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Member blog – Addressing the gaps: Local Industrial Strategies


At December’s IED Annual Conference, entitled Mind the Gap – Productivity, Place and People, Lichfields sponsored and led a workshop on Local Industrial Strategies (LIS).

We posed some key questions to delegates and, facilitated by IED Directors, these were explored by public and private sector members in the form of individual roundtable discussions. This blog captures and summarises the key points raised in these discussions.

What should be the broad objectives of a LIS?

This question was explored by two groups. Delegates in the first group were in agreement that a LIS should be focused on the locality, driving inclusive growth and prosperity for all, and leading to further investment from emerging or future successful industries. However, it was clear that the broad objectives of a LIS would not be the same in every location – and nor should they be. In addition, the need for clear prioritisation in a LIS should make the final document from every area look and feel different. Some delegates felt
that distinctiveness was lacking from some Regional Economic Strategies and Strategic Economic Plans in the past.

The second group also emphasised the need for local distinctiveness, but questioned whether different areas would be susceptible to making similar claims around key industries and opportunities; some way of defining the ‘best’ ROI would therefore be needed in order to evaluate where effort should be focused. Delegates also discussed the need not to have too many objectives, and suggested there should be a stronger emphasis on skills through an LIS. Generally, both groups viewed skills and education as key underlying principles for every LIS.

Legitimately, groups queried whether existing economic development resources would be sufficient to support LIS development over the relatively short timeframes involved. The balance between government potentially seeking ‘quick wins’ in terms of outcomes versus addressing the long-term economic challenges and opportunities was also debated.

Strategies come and go, so how do we build accountability into the LIS?

The question of accountability was discussed, and ultimately who ‘owns’ a LIS. It was agreed that Mayoral Combined Authorities and Local Enterprise Partnerships (LEPs) are essentially the responsible bodies. However, delegates felt that different structures in different areas could make it difficult to achieve consensus around an LIS, even where a good track record of partnership working already exists. The hierarchy of strategies that operate across upper and lower tier authorities – and other arrangements such as existing City Deals or Growth Deals – have the potential to bring confusion or conflicting priorities. It was agreed, however, that having proper representation from local areas and from a variety of partner organisations was a must, to help build consensus.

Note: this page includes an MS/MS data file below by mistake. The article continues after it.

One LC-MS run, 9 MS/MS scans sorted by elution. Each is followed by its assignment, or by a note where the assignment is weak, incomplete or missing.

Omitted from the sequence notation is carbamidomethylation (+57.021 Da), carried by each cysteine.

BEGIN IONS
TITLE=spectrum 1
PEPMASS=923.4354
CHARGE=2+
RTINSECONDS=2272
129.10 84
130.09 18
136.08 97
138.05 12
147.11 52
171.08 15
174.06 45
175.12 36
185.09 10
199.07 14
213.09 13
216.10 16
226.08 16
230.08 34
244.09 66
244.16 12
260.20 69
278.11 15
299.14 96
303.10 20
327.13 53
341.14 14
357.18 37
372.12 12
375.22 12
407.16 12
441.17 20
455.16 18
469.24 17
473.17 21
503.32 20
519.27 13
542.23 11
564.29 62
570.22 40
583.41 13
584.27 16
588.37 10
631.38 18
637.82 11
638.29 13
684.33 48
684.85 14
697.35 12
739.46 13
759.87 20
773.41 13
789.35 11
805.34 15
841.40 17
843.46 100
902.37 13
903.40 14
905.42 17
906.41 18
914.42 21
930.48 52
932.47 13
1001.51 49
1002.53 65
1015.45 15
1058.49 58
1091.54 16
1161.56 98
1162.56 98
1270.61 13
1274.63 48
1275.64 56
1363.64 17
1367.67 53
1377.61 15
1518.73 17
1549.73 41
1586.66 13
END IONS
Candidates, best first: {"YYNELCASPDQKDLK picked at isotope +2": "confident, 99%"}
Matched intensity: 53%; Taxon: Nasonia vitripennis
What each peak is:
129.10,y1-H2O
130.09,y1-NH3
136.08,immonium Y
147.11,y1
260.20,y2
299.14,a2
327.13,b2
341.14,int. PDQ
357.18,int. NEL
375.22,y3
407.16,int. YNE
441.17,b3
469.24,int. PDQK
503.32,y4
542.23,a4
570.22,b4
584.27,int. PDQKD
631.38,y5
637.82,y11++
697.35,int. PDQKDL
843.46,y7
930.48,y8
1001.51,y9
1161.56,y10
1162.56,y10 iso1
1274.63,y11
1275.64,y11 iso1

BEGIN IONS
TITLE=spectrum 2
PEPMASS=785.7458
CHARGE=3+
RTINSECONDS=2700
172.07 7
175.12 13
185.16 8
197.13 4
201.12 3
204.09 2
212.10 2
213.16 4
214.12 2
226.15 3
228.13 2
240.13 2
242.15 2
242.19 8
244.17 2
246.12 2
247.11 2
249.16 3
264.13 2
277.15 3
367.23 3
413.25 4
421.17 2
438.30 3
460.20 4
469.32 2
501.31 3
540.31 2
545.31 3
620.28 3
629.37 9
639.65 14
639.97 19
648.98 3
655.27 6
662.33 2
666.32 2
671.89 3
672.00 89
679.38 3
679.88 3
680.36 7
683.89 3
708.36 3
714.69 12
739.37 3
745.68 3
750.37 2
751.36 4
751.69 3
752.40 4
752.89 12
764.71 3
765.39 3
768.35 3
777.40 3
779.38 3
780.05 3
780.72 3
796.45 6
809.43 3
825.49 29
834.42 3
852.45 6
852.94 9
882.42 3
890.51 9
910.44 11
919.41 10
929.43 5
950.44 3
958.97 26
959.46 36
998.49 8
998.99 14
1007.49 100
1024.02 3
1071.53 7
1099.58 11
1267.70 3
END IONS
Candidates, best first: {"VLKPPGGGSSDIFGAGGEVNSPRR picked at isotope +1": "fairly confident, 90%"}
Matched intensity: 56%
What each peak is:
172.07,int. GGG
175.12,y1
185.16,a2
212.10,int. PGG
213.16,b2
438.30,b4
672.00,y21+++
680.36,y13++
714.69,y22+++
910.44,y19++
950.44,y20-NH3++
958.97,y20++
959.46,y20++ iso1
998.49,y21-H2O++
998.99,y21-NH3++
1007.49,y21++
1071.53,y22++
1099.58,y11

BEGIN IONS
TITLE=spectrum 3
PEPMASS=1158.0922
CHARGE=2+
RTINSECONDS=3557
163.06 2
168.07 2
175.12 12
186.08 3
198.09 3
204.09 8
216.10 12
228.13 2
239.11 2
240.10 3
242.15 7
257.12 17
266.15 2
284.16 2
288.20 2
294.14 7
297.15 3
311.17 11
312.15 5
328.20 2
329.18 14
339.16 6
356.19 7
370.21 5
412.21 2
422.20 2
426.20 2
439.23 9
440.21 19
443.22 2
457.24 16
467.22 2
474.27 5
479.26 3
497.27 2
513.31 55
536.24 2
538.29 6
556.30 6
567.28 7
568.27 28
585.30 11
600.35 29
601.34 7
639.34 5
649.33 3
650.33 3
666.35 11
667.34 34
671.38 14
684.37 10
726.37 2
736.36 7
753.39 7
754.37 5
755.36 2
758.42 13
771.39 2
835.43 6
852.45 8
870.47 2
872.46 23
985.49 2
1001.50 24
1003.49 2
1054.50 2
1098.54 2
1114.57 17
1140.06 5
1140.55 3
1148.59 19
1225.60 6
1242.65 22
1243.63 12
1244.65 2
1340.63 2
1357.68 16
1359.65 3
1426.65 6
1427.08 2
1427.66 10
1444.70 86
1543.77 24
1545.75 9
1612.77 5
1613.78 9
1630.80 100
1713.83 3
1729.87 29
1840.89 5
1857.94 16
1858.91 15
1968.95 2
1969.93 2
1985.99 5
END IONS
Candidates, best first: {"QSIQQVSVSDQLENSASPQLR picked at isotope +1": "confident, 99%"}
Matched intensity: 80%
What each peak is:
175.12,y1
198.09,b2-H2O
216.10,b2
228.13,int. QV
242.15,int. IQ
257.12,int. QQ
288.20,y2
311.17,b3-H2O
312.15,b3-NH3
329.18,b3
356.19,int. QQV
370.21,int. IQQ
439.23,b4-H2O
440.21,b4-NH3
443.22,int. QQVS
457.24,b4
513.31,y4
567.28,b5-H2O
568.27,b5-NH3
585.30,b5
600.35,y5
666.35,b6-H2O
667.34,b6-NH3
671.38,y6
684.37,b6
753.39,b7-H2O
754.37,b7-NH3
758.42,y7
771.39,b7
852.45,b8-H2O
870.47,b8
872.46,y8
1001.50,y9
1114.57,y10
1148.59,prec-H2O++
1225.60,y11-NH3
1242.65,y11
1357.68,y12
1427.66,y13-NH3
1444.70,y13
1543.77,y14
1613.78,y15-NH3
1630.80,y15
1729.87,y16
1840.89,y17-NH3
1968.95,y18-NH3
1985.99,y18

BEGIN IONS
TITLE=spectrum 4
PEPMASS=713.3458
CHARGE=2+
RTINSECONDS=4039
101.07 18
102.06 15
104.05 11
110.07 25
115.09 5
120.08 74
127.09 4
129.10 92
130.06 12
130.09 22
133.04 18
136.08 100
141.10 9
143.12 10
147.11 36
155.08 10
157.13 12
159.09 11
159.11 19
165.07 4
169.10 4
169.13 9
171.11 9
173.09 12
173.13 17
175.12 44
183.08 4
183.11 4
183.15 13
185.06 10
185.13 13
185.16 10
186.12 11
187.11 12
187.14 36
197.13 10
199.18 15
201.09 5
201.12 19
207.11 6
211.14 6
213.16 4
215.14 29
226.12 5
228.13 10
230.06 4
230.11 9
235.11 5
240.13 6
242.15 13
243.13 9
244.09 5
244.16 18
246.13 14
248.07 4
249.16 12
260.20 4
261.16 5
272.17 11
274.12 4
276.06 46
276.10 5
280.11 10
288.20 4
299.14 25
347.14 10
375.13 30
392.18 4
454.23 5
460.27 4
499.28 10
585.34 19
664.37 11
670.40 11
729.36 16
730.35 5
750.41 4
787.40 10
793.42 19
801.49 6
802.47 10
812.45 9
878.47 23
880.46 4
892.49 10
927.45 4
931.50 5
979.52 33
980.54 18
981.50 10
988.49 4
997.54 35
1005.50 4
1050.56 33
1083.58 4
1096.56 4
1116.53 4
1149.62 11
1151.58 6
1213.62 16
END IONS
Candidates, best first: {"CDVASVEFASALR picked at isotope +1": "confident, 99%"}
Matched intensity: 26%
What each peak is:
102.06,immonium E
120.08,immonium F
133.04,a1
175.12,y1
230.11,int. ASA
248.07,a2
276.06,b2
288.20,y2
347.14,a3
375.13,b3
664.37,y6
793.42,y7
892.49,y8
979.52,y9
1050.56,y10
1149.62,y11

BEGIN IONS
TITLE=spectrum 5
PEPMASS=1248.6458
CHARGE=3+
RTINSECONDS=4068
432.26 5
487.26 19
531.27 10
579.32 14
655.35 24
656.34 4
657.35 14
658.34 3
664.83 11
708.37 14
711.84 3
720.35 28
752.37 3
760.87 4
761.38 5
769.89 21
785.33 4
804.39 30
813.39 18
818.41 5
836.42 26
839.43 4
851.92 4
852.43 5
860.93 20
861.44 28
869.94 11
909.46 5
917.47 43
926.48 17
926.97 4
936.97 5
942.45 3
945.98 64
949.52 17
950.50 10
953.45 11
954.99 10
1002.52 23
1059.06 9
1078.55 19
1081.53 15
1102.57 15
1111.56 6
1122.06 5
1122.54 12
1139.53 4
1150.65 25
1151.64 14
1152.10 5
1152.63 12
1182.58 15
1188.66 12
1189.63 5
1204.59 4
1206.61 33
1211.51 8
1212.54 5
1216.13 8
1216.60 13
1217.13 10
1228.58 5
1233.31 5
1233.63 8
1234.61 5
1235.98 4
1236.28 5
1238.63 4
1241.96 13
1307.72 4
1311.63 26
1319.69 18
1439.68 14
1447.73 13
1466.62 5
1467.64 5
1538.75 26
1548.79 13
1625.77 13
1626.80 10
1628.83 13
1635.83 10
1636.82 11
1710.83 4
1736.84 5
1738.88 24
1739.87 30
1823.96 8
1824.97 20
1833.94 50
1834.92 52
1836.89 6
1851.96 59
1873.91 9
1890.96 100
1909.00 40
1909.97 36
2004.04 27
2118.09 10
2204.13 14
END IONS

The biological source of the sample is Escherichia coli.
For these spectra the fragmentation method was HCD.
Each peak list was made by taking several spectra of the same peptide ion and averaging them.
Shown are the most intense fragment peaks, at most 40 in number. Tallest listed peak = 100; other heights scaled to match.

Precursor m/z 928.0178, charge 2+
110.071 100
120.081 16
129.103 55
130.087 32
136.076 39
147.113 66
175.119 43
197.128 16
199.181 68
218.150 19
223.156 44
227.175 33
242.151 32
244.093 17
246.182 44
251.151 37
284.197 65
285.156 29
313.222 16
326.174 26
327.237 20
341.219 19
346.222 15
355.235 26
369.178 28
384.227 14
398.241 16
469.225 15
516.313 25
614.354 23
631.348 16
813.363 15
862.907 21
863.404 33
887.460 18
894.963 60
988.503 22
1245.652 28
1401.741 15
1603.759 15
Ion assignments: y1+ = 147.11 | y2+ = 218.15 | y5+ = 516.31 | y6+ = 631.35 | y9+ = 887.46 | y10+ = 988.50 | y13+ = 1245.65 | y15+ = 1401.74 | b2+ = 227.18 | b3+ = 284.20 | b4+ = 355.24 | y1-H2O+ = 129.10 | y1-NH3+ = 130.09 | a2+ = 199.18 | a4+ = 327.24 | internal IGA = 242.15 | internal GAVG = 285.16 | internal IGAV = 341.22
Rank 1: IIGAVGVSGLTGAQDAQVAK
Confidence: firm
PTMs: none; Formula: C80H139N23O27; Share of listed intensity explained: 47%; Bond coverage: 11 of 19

In time, every LEP is creating a LIS cascaded from the UK’s Industrial Strategy. Is this devolution and what should devolution mean in economic development strategy and structure?

On the question of whether LIS represents devolution, delegates agreed that whilst LIS sets a broad direction of travel it is not a ‘catch all’ economic development strategy, and would not obviate the need for local areas to continue to progress their own strategy development in support of local projects and planning.

Delegates considered that LIS is about putting the focus on key sectors and raising standards across whole industries and their supply chains nationally, looking beyond local boundaries. It was felt that devolution should give direct power and resources to functional economic areas, and provide the opportunity for localities to have direct conversations with relevant government departments to actively support their objectives.

At Lichfields, we have identified four key ‘building blocks’ for developing a successful LIS (see more at https://lichfields.uk/media/4652/industrial-strategy_advice-and-support-to-shape-local-industrial-strategies.pdf):

1. Identifying economic clusters and priorities

2. Partnership working, leadership and governance

3. Allocating resources and prioritising investment

4. Monitoring delivery and evaluating success

We work closely with a range of different partners across the country to evidence and shape their collective economic narrative, vision and strategy to enable places to thrive. We can help by bringing our extensive experience and track record in supporting our clients to articulate their economic case, secure investment and assess their impact.

Ciaran Gunne-Jones is Senior Director and Head of Economics at Lichfields. Lichfields has also produced a blog following the IED Annual Conference: https://lichfields.uk/blog/2019/january/9/institute-of-economic-development-conference/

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